Why do I Publish Source Code?

Warning! Some information on this page is older than 5 years now. I keep it for reference, but it probably doesn't reflect my current knowledge and beliefs.

Jan 2012

I like Open Source. Not in the way that some like Linux and hate Windows, but I just believe that to read or use a piece of code is often more helpful than to read only an abstract description of some algorithm. That's why I publish source of my personal projects. I can see many passionate programmers - like these from Warsztat - are not so enthusiastic to disclosing their sources. I was wondering why and here I'd like to share my thoughts on this subject, in hope I convince some of you to make your personal projects Open Source :)

First, I can hear an argument sometimes telling that you are ashamed of showing your code because you think it is bad. My answer to this can only be: you are probably wrong. Do you really believe that the "professional", "commercial" code inside companies - which is usually evolving for years, maintained by many people, modified to reflect constantly chaging requirements and written in a rush - is better than yours? Not necessarily. Or maybe you think that your code would be better if you put lots of additional comments in it, code in more object-oriented fashion or use more design patterns? Again, I don't think so.

You may also be afraid that someone looks at your code and tells that you are a beginner? Well, you may be right but... what's wrong with that? You code shows the level of your skill in programming and you shouldn't avoid showing who you really are. Remember that on the Internet there is always more beginner programmers who can learn from you than the advanced ones that could potentially make fun of your code. If you are afraid of headhunters searching the Internet, please keep in mind that when applying for a job, you may be asked to send samples of your code anyway - just as I was.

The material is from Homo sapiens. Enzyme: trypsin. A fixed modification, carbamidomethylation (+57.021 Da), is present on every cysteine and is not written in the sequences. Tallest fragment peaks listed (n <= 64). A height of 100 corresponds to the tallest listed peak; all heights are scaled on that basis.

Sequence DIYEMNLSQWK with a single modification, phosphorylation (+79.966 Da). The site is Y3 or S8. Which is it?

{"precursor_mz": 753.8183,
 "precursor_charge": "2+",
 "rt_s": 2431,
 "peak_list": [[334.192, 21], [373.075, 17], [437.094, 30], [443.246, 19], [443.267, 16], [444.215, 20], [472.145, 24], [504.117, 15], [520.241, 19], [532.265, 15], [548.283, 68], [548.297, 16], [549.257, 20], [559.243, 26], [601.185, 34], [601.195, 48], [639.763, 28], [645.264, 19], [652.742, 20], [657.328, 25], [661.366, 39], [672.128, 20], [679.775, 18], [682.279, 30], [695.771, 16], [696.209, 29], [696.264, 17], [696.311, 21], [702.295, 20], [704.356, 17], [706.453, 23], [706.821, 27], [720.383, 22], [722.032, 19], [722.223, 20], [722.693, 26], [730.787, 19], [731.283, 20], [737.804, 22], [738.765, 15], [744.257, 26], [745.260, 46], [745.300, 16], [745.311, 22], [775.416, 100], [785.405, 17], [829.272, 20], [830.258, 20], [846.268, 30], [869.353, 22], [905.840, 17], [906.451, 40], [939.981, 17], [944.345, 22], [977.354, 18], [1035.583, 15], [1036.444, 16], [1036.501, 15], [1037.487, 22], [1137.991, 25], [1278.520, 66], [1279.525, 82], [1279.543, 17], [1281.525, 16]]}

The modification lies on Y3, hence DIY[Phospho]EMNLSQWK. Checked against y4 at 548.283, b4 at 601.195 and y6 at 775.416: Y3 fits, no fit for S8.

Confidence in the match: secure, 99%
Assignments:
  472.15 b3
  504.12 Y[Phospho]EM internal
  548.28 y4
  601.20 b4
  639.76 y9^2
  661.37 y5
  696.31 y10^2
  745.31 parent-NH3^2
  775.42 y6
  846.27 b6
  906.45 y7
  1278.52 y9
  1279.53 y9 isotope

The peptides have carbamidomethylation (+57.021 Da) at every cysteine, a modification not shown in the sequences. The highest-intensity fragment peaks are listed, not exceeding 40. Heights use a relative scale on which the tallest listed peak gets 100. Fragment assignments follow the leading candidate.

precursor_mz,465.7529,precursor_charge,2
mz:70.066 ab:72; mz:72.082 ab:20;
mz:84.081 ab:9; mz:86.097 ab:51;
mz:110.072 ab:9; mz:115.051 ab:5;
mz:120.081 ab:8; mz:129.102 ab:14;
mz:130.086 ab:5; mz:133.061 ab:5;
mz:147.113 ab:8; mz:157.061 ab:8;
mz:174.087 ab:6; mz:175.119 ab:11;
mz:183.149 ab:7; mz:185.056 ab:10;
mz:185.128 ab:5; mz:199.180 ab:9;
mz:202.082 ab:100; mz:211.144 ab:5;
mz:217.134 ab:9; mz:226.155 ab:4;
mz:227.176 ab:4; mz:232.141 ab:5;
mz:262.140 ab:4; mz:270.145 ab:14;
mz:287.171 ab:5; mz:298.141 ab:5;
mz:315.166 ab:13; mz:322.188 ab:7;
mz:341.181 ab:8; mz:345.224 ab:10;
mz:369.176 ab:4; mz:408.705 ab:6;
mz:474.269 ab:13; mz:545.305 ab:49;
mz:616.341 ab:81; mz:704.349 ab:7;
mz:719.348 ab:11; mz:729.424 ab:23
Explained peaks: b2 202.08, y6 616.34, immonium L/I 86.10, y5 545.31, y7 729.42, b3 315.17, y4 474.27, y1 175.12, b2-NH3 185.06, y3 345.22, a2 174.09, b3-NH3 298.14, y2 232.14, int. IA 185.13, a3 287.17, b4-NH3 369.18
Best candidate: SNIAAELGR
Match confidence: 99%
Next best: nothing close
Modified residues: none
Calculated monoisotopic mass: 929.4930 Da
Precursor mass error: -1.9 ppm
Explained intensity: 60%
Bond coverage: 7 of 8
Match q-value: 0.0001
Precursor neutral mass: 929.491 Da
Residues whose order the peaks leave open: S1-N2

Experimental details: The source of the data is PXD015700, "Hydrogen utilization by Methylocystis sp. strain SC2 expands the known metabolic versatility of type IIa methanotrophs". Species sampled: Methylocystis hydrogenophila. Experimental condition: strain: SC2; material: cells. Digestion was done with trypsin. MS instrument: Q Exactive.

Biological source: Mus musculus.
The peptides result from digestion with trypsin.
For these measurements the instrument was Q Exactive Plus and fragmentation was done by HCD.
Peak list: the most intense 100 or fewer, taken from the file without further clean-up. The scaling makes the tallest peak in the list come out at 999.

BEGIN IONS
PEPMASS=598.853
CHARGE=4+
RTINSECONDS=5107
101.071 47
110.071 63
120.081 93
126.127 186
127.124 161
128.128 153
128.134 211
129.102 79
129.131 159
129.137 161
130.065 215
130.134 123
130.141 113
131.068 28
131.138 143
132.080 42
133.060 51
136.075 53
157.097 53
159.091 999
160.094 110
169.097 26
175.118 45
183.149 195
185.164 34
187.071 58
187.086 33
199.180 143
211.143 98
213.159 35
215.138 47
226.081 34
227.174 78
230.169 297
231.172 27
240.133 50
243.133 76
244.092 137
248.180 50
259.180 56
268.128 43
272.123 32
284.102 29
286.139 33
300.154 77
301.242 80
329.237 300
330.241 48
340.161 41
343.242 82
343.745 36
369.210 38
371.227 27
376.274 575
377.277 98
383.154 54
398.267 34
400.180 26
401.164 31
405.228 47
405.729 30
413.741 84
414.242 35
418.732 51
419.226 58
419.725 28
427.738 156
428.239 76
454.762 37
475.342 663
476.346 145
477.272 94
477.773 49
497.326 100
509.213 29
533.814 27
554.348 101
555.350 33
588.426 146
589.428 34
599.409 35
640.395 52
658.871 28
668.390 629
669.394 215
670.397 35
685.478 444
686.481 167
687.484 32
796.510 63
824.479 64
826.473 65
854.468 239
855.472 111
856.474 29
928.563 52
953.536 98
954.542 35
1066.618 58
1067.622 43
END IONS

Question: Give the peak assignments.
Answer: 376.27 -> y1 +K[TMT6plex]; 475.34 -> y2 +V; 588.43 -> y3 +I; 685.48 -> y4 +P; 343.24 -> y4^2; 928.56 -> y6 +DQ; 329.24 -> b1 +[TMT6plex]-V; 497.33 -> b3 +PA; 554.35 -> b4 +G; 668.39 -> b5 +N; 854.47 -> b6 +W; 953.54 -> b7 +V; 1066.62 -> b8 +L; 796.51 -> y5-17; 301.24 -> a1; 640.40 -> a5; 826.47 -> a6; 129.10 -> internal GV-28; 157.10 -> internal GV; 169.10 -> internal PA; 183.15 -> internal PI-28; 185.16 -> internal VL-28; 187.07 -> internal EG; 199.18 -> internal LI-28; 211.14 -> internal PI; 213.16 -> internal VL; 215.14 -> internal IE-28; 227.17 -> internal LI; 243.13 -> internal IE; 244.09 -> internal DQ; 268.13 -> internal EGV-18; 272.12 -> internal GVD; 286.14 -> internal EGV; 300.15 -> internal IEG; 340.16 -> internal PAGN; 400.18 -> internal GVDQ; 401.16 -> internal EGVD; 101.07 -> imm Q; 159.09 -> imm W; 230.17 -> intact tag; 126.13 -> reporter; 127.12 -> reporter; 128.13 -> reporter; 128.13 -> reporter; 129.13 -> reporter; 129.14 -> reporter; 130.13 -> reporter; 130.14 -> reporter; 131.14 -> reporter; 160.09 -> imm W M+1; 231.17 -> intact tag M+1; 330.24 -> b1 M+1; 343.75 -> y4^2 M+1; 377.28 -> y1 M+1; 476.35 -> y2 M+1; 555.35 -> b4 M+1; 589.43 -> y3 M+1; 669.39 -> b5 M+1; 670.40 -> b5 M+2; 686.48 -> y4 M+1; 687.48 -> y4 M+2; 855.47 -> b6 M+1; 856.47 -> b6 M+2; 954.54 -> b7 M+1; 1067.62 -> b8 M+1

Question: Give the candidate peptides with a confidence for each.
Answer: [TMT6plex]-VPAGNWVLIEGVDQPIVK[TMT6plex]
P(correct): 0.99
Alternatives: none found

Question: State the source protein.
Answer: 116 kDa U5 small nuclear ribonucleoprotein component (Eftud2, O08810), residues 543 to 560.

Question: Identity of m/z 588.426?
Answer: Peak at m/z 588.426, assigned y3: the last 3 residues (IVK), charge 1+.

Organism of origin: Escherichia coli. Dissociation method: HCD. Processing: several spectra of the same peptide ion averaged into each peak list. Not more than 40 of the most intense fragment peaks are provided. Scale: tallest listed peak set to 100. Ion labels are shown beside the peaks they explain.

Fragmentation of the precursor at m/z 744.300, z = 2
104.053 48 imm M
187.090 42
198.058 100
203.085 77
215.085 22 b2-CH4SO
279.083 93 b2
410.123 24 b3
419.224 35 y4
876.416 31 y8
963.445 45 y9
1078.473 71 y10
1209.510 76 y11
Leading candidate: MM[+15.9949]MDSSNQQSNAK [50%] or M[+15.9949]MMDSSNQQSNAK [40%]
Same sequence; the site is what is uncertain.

Second argument I can hear is: "But it's just my project, I don't want to make it Free Software developed by the community like Linux". That's a stereotype. Opening your sources doesn't mean the project cannot be developed by only you and will automatically be modified by some others programmers. Such thinking is just like when I hear somebody telling that programming in C++ means you extensively use OOP, while never use global variables, macros or printf. I've never received an email with a patch or other proposal for particular change in my code or collaboration in developing of my project. Even for my projects that are GNU GPL, I only get suggestions that I should add or modify some features.

If so, is it worth publishing source code anyway? My practice clearly answers yes, but not to start a community open source project. I sometimes receive emails asking about a piece of code for an algorithm I've decribed on my webpage, but I didn't provide code for. Programmers from around the world are constantly challenged with tasks they haven't done before, whether at work or at university. Their problems can be similar to yours. They Google for solutions. Your small niche place in the Web or a post on the forum can be of great help for such people.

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